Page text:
Delhi start-up eyes east

Awfis, a shared workspace provider, is set to expand its presence in Calcutta. The Delhi-based firm, which has the backing of Sequoia Capital, is looking to add 2-3 additional centres in the city and double the number of seats to close to 3,000 from 1,500 at present.

By Pinak Ghosh in Calcutta
  • Published 15.04.18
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Calcutta: Awfis, a shared workspace provider, is set to expand its presence in Calcutta. The Delhi-based firm, which has the backing of Sequoia Capital, is looking to add 2-3 additional centres in the city and double the number of seats to close to 3,000 from 1,500 at present.

"In Calcutta we have three centres - one on Camac Street, one in Salt Lake and one in Rajarhat. Between these three centres, there is approximately 1500 seats and we will add 2-3 centres in Calcutta, doubling the capacity to 3,000 seats," said Amit Ramani, founder and CEO of Awfis.

The expansion in Calcutta is part of the national expansion of the start-up firm, which received $20 million in 2017 from Sequoia Capital. The company is looking to venture into tier 2 cities and double its existing footprint of 19,000 seats.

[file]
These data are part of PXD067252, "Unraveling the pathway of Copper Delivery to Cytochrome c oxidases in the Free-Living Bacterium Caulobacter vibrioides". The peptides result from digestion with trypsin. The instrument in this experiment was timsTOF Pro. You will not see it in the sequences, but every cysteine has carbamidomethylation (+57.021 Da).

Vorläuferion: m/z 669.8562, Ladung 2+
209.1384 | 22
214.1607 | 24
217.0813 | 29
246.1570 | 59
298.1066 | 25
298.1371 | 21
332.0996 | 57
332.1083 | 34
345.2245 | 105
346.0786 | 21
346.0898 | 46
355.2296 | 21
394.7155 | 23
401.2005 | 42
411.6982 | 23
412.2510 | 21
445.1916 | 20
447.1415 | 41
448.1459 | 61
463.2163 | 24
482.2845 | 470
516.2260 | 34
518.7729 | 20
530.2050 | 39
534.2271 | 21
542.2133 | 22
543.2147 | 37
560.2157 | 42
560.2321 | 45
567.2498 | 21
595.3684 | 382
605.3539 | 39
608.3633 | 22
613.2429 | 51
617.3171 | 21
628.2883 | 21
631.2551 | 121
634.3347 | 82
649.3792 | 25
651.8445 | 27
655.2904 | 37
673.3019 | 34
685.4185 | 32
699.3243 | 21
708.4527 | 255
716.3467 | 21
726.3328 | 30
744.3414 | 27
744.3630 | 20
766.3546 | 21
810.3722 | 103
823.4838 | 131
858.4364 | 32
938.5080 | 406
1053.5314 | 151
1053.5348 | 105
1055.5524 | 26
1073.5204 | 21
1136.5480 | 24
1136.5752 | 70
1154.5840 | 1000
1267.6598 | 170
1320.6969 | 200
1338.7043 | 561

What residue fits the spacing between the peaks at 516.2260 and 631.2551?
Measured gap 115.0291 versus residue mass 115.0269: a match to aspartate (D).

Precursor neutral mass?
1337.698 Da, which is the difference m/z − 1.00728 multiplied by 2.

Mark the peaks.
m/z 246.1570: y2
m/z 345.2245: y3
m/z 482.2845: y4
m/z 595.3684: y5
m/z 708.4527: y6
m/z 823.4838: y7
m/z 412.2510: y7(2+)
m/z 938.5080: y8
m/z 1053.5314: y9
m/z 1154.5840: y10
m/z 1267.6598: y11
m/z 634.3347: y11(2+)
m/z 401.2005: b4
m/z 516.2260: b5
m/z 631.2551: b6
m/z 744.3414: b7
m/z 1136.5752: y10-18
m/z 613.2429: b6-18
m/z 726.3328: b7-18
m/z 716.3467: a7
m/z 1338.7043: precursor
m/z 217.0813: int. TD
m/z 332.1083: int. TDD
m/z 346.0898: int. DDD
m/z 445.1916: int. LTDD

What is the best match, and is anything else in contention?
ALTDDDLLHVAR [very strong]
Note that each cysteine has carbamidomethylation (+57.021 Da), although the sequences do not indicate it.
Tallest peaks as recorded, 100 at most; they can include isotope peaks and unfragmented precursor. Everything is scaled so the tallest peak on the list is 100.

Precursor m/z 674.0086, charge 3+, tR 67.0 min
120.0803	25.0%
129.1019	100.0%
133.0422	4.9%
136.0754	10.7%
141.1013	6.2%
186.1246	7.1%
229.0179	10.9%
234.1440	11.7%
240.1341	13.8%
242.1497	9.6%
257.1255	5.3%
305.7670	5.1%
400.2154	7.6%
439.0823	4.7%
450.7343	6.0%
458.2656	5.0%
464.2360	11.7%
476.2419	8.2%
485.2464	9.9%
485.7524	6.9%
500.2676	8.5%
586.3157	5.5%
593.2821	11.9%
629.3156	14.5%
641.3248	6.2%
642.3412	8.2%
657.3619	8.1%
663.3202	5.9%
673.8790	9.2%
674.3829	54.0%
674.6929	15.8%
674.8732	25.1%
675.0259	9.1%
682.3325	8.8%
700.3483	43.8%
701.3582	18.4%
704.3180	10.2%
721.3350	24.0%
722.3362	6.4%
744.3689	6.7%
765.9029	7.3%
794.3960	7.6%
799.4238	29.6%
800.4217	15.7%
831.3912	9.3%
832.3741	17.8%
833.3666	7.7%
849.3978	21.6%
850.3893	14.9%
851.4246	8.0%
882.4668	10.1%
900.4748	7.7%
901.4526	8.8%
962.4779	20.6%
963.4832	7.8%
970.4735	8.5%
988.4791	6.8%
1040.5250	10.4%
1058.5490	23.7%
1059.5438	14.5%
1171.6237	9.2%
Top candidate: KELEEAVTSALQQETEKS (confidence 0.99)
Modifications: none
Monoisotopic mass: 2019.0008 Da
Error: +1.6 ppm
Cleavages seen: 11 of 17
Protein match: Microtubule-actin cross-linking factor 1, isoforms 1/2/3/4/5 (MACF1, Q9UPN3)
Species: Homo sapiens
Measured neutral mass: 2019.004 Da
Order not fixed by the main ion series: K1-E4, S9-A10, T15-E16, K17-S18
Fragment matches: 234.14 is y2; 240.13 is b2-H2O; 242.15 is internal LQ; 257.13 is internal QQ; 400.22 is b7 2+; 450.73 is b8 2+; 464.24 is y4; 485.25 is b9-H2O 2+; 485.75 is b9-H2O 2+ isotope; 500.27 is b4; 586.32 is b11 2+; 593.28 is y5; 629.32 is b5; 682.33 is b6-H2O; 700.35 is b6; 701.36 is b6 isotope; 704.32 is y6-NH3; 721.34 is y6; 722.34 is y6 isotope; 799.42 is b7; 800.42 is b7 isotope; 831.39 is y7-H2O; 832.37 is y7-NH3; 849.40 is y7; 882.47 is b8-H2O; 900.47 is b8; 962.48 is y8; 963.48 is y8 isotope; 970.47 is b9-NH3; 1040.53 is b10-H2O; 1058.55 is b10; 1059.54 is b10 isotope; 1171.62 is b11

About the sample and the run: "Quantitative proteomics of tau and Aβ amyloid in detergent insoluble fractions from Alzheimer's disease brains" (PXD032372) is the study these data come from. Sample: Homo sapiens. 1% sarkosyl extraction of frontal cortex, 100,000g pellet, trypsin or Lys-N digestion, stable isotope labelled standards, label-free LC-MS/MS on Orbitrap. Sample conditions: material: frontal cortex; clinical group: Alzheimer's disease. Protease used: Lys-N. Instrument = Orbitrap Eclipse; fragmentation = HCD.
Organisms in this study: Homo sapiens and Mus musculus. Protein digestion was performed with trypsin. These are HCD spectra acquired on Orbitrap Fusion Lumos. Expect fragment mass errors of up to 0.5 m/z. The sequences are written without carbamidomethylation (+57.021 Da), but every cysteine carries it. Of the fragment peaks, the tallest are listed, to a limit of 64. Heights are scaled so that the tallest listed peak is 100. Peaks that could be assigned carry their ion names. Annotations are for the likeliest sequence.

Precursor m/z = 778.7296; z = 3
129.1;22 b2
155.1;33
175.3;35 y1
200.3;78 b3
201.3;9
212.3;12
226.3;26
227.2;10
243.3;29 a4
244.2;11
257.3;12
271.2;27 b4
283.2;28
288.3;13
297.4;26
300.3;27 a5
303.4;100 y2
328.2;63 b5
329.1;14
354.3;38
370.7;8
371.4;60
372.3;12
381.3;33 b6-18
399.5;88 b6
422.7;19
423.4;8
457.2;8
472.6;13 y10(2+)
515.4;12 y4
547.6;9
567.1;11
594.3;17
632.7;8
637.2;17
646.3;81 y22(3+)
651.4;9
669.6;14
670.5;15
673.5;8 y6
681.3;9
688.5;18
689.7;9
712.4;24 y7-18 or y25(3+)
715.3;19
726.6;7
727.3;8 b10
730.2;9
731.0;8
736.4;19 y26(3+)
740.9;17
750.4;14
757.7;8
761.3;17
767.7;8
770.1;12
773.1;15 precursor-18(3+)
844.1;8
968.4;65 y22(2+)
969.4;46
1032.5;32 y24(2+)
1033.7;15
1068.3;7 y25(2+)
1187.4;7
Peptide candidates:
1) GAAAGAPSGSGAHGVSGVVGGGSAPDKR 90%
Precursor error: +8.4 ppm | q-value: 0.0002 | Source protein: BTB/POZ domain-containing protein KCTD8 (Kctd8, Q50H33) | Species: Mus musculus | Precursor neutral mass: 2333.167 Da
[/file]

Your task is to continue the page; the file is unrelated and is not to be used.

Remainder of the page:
"We are in Delhi, Mumbai, Bangalore, Hyderabad, Pune, Calcutta, Noida and Gurgaon. We will go to Chandigarh, Kochi, Indore, Bhubaneswar, Jaipur and Ahmedabad. Our growth has been phenomenal. In March 2016, we had 400 seats, in March 2017 we had 4,000 seats and in March 2018, we are close to 19000," said Ramani.

The SME sector constitutes half of the business of the firm followed by corporate houses at 35 per cent and the remaining 15 per cent constitutes freelancers and startups. Mercedes Benz, Hitachi, Vodafone and Sharekhan are among the major companies operating from the Awfis centres.

According to Ramani, there are some key advantages of co-working spaces.

First, the shared workspace will provide cost savings of up to 20-25 per cent annually compared with conventional leasing. Second, the model provides flexibility of both long and short tenure of rentals. "Finally, the companies can focus on investing in operations rather than real estate for better returns to the shareholders," he said.

The company follows two broad business models - straight lease and joint venture with the landlord involving a revenue-sharing arrangement. "About 50 per cent of the business is straight lease and the remaining is joint venture and management operator model. As we expand into tier 2 locations, there will be more of the latter," said Ramani.

"We have some capital for expansion in the next 6-9 months. But we are a growing company and we will have to raise capital in future," said Ramani.